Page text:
Club football in South America continues to suffer from the continent's economic crisis.
Brazil's Alex lifts the Copa America trophy
The best players are lured across the Atlantic - 900 players left Brazil alone in 2004.
And crowds are low, with money tight and the fear of violence proving a powerful incentive to stay at home.
The average attendance in this year's Brazilian Championship was a record low of 8,139.
Furthermore, in 2004 no new talent exploded on the continent with quite the same force as Diego, Robinho and Carlos Tevez in the two previous years.
There is no doubt that the highlight of South America's footballing year has to come from the international game.
There were some dramatic tournaments in 2004.
The Copa America, held in Peru last July, could hardly have come to a more exciting conclusion.
With the last kick of the final Brazil scored one of the most decisive equalising goals in the history of football.
Argentina thought they had the game won and were in no state to take penalties when Adriano's 93rd-minute blast forced a shoot-out.
Earlier in the year there was intense disappointment for Brazil when they amazingly failed to qualify for the Olympic football tournament.
The gold medal is the only title they lack but they will have to wait four more years after missing out on the two qualification slots up for grabs in South America's Under-23 Championships, held in Chile in January.
Argentina and Paraguay made it through and went on to secure gold and silver in Athens.
These tournaments were terrific but the real highlights of the year in South American football could only come from the World Cup qualification campaign.
The reason? It is the only time that all the great players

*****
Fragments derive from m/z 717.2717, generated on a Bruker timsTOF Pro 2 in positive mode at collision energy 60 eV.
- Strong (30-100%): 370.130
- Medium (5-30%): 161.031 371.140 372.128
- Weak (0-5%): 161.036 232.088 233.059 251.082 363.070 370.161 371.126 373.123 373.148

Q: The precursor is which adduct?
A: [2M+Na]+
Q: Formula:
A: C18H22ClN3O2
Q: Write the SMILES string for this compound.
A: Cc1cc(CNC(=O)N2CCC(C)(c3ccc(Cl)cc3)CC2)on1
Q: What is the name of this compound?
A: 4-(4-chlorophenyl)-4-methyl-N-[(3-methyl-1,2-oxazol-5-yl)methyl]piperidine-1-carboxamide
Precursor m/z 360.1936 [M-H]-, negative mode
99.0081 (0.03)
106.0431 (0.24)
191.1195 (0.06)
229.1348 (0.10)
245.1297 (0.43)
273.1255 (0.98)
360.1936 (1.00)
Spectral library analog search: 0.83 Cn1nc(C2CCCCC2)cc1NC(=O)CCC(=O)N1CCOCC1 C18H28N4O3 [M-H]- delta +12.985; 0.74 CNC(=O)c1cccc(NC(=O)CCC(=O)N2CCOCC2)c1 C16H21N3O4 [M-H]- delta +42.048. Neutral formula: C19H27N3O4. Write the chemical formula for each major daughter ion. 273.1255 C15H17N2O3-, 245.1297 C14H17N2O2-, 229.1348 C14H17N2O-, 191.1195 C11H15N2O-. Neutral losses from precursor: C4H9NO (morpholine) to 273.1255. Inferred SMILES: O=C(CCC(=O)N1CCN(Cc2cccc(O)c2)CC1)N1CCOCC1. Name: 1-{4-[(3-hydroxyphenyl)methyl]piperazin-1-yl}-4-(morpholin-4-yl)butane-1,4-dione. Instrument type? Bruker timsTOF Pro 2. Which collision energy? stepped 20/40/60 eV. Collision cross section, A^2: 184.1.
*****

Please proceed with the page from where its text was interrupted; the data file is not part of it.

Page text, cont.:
come back home and play competitive matches in front of their own fans.
I well remember getting a shiver down my spine awaiting the kick-off of the match between Brazil and Argentina at the start of June.
Euro 2004 was about to get under way. The thought struck me that the accumulation of talent on the Belo Horizonte pitch was at least as outstanding as that about to go into action in Portugal.
For 90 minutes Brazil was the capital of the football world. Ronaldo obviously felt the sense of occasion.
He will probably never play a bigger match in Brazil and it was taking place in the stadium where he had made his name over a decade earlier.
South American football should come up with much more to celebrate in 2005
He was unstoppable, suffering and scoring three penalties in Brazil's 3-1 win.
If Ronaldo's performance was the individual highlight of the year, my collective prize goes to Argentina in a match they played a few months later.
In October I was down in Buenos Aires to see their first match under new coach Jose Pekerman.
Nerves were settled with an early goal and old rivals
Uruguay were blasted away.
Soon after half-time Argentina were four up and although Uruguay hit back with two consolation goals, it was the performance of the hosts that lingers in the memory.
Argentina's goals were magnificent team efforts involving all of the fundamentals of well-played football.
The ball moved quickly around the field, with plenty of running off the ball to provide options and lots of crisp, accurate passing, mixing long and short to find gaps in the defence.
The crowd responded in fine style, creating the kind of atmosphere familiar to all those old enough to remember the 1978 World Cup.
These, then, were my highlights of 2004. With seven vital rounds of World Cup qualifiers scheduled for next year, South American football should come up with much more to celebrate in 2005.